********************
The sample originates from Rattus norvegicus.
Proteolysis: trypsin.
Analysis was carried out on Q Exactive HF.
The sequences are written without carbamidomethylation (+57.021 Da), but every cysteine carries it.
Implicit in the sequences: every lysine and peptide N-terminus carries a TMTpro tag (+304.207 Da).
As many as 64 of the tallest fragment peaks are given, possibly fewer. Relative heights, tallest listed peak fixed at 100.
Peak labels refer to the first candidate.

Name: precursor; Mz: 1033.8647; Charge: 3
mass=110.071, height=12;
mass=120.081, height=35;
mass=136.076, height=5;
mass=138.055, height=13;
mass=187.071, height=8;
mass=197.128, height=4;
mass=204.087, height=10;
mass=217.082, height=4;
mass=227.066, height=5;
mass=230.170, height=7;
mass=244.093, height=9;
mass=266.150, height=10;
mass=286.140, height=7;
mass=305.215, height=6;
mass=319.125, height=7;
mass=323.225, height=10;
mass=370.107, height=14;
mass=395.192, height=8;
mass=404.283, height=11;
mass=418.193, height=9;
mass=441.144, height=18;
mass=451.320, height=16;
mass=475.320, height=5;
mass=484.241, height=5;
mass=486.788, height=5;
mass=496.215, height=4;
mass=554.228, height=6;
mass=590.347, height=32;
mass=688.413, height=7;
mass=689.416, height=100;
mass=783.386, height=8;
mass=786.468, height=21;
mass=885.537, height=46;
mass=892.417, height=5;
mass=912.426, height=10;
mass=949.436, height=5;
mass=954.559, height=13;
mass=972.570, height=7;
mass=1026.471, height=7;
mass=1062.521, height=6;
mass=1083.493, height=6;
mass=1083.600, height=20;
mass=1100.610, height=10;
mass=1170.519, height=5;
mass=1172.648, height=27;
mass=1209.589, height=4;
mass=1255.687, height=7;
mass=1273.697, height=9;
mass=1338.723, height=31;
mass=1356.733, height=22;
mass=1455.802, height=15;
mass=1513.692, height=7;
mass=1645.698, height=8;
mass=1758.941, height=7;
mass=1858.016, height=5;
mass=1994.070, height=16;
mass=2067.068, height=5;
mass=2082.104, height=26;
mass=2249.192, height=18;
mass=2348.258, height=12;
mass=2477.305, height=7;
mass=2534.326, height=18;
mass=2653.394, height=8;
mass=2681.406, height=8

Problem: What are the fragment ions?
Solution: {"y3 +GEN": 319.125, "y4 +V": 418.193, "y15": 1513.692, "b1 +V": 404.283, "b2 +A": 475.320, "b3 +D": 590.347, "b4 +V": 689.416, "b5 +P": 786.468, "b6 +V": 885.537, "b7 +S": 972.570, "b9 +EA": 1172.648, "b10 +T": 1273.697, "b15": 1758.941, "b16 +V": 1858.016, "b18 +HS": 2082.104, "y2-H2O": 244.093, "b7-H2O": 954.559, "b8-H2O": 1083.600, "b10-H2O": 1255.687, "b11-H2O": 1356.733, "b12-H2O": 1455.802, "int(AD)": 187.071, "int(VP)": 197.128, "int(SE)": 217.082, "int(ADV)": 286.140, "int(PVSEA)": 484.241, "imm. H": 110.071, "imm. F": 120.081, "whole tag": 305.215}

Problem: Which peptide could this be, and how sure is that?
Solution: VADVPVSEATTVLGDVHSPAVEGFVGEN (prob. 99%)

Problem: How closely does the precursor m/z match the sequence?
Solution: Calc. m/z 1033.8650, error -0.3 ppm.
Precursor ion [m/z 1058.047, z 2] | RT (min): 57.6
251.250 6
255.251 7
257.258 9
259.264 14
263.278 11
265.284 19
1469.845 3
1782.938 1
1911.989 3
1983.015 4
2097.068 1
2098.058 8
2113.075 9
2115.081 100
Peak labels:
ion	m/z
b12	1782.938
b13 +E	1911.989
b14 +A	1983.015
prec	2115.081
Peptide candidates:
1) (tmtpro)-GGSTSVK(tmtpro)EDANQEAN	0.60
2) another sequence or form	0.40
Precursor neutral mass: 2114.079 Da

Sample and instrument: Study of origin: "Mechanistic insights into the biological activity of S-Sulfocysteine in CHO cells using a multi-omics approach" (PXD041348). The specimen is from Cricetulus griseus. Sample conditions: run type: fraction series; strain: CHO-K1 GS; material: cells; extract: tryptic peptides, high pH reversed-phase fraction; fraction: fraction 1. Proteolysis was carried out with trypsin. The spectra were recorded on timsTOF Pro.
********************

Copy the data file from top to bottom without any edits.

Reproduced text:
The sample originates from Rattus norvegicus.
Proteolysis: trypsin.
Analysis was carried out on Q Exactive HF.
The sequences are written without carbamidomethylation (+57.021 Da), but every cysteine carries it.
Implicit in the sequences: every lysine and peptide N-terminus carries a TMTpro tag (+304.207 Da).
As many as 64 of the tallest fragment peaks are given, possibly fewer. Relative heights, tallest listed peak fixed at 100.
Peak labels refer to the first candidate.

Name: precursor; Mz: 1033.8647; Charge: 3
mass=110.071, height=12;
mass=120.081, height=35;
mass=136.076, height=5;
mass=138.055, height=13;
mass=187.071, height=8;
mass=197.128, height=4;
mass=204.087, height=10;
mass=217.082, height=4;
mass=227.066, height=5;
mass=230.170, height=7;
mass=244.093, height=9;
mass=266.150, height=10;
mass=286.140, height=7;
mass=305.215, height=6;
mass=319.125, height=7;
mass=323.225, height=10;
mass=370.107, height=14;
mass=395.192, height=8;
mass=404.283, height=11;
mass=418.193, height=9;
mass=441.144, height=18;
mass=451.320, height=16;
mass=475.320, height=5;
mass=484.241, height=5;
mass=486.788, height=5;
mass=496.215, height=4;
mass=554.228, height=6;
mass=590.347, height=32;
mass=688.413, height=7;
mass=689.416, height=100;
mass=783.386, height=8;
mass=786.468, height=21;
mass=885.537, height=46;
mass=892.417, height=5;
mass=912.426, height=10;
mass=949.436, height=5;
mass=954.559, height=13;
mass=972.570, height=7;
mass=1026.471, height=7;
mass=1062.521, height=6;
mass=1083.493, height=6;
mass=1083.600, height=20;
mass=1100.610, height=10;
mass=1170.519, height=5;
mass=1172.648, height=27;
mass=1209.589, height=4;
mass=1255.687, height=7;
mass=1273.697, height=9;
mass=1338.723, height=31;
mass=1356.733, height=22;
mass=1455.802, height=15;
mass=1513.692, height=7;
mass=1645.698, height=8;
mass=1758.941, height=7;
mass=1858.016, height=5;
mass=1994.070, height=16;
mass=2067.068, height=5;
mass=2082.104, height=26;
mass=2249.192, height=18;
mass=2348.258, height=12;
mass=2477.305, height=7;
mass=2534.326, height=18;
mass=2653.394, height=8;
mass=2681.406, height=8

Problem: What are the fragment ions?
Solution: {"y3 +GEN": 319.125, "y4 +V": 418.193, "y15": 1513.692, "b1 +V": 404.283, "b2 +A": 475.320, "b3 +D": 590.347, "b4 +V": 689.416, "b5 +P": 786.468, "b6 +V": 885.537, "b7 +S": 972.570, "b9 +EA": 1172.648, "b10 +T": 1273.697, "b15": 1758.941, "b16 +V": 1858.016, "b18 +HS": 2082.104, "y2-H2O": 244.093, "b7-H2O": 954.559, "b8-H2O": 1083.600, "b10-H2O": 1255.687, "b11-H2O": 1356.733, "b12-H2O": 1455.802, "int(AD)": 187.071, "int(VP)": 197.128, "int(SE)": 217.082, "int(ADV)": 286.140, "int(PVSEA)": 484.241, "imm. H": 110.071, "imm. F": 120.081, "whole tag": 305.215}

Problem: Which peptide could this be, and how sure is that?
Solution: VADVPVSEATTVLGDVHSPAVEGFVGEN (prob. 99%)

Problem: How closely does the precursor m/z match the sequence?
Solution: Calc. m/z 1033.8650, error -0.3 ppm.
Precursor ion [m/z 1058.047, z 2] | RT (min): 57.6
251.250 6
255.251 7
257.258 9
259.264 14
263.278 11
265.284 19
1469.845 3
1782.938 1
1911.989 3
1983.015 4
2097.068 1
2098.058 8
2113.075 9
2115.081 100
Peak labels:
ion	m/z
b12	1782.938
b13 +E	1911.989
b14 +A	1983.015
prec	2115.081
Peptide candidates:
1) (tmtpro)-GGSTSVK(tmtpro)EDANQEAN	0.60
2) another sequence or form	0.40
Precursor neutral mass: 2114.079 Da

Sample and instrument: Study of origin: "Mechanistic insights into the biological activity of S-Sulfocysteine in CHO cells using a multi-omics approach" (PXD041348). The specimen is from Cricetulus griseus. Sample conditions: run type: fraction series; strain: CHO-K1 GS; material: cells; extract: tryptic peptides, high pH reversed-phase fraction; fraction: fraction 1. Proteolysis was carried out with trypsin. The spectra were recorded on timsTOF Pro.